Things You Should Know: A Collection of Stories

Things You Should Know: A Collection of Stories

by A. M. Homes
     
 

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In this stunningly original collection, A. M. Homes writes with terrifying compassion about the things that matter most. Homes's distinctive narrative illuminates our dreams and desires, our memories and losses, and demonstrates how extraordinary the ordinary can be. With uncanny emotional accuracy, wit, and empathy, Homes takes us places we recognize but would rather…  See more details below

Overview

In this stunningly original collection, A. M. Homes writes with terrifying compassion about the things that matter most. Homes's distinctive narrative illuminates our dreams and desires, our memories and losses, and demonstrates how extraordinary the ordinary can be. With uncanny emotional accuracy, wit, and empathy, Homes takes us places we recognize but would rather not go alone.

Editorial Reviews

Publishers Weekly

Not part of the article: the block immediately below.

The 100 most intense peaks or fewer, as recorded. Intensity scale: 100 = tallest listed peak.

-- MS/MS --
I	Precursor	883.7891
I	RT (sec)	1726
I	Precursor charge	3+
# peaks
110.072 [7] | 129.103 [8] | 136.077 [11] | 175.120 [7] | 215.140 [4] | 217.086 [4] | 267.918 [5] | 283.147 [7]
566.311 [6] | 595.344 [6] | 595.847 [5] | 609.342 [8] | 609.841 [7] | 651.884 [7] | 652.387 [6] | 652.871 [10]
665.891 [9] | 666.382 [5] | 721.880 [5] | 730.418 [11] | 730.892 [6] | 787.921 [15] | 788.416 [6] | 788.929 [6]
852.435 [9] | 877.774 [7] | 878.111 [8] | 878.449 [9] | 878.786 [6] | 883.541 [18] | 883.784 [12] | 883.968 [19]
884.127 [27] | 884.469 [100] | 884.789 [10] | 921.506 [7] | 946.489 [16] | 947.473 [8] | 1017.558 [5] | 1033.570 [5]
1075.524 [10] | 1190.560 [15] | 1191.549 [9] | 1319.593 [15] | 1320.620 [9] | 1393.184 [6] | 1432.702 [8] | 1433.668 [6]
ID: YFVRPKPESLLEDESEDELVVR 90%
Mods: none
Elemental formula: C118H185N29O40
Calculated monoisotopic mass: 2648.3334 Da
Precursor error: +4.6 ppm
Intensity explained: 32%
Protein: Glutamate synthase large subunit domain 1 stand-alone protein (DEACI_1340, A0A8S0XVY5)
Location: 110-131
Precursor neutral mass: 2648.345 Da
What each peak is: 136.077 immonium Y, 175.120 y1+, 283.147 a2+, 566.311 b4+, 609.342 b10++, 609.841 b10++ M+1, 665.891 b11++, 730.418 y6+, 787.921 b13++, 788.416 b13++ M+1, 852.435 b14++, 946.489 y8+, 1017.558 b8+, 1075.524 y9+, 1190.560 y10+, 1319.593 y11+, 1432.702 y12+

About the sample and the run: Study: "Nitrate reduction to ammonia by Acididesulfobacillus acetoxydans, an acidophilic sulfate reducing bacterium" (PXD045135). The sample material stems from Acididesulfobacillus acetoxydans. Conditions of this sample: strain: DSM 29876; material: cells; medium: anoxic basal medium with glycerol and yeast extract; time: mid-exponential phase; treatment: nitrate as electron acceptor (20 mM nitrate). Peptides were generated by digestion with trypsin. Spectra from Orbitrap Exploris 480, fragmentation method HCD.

Homess first collection since 1990s much-praised The Safety of Objects offers 11 sharply original portraits of domestic life: the distance between family members, the minor wars between friends and lovers. Written over the last decade, with several stories previously published in glossies and literary magazines, this volume confirms Homess reputation as an expert stylist and unique chronicler of suburban drama. Conception takes a strange turn in Georgica, as a woman recovering from an accident fixates on the golden boys of the beach and plots to make one of them the father of her child. The narrator of The Chinese Lesson finds his sympathy for his confused, homesick mother-in-law, Mrs. Ha, has alienated him from his wife, who has spent her life trying not to be Chinese. In the title piece, a fourth-grade teachers list of things you already should know but maybe are a little dumb, so you dont becomes an obsession for the narrator, who missed school the day it was supposedly handed out. A shape-shifting woman who visits the insouciant, anorexic girl of Raft in Water, Floating finds her own story in The Weather Outside Is Sunny and Bright. Not much happens in it"she goes to her job (architectural forensics ), visits her mother in a nursing home, takes a bath and casually exercises her powers"but the story feels full anyway, replete with a strange magic. Its precisely this sort of thing that makes Homes so good. (Sept. 6) Forecast: Homess reputation alone should guarantee strong sales. The planned July release of the film version of The Safety of Objects, starring Glenn Close and Dermot Mulroney, would have helped, but the release date has been pushed to spring 2003. Eight-city author tour. Copyright 2002 Cahners Business Information.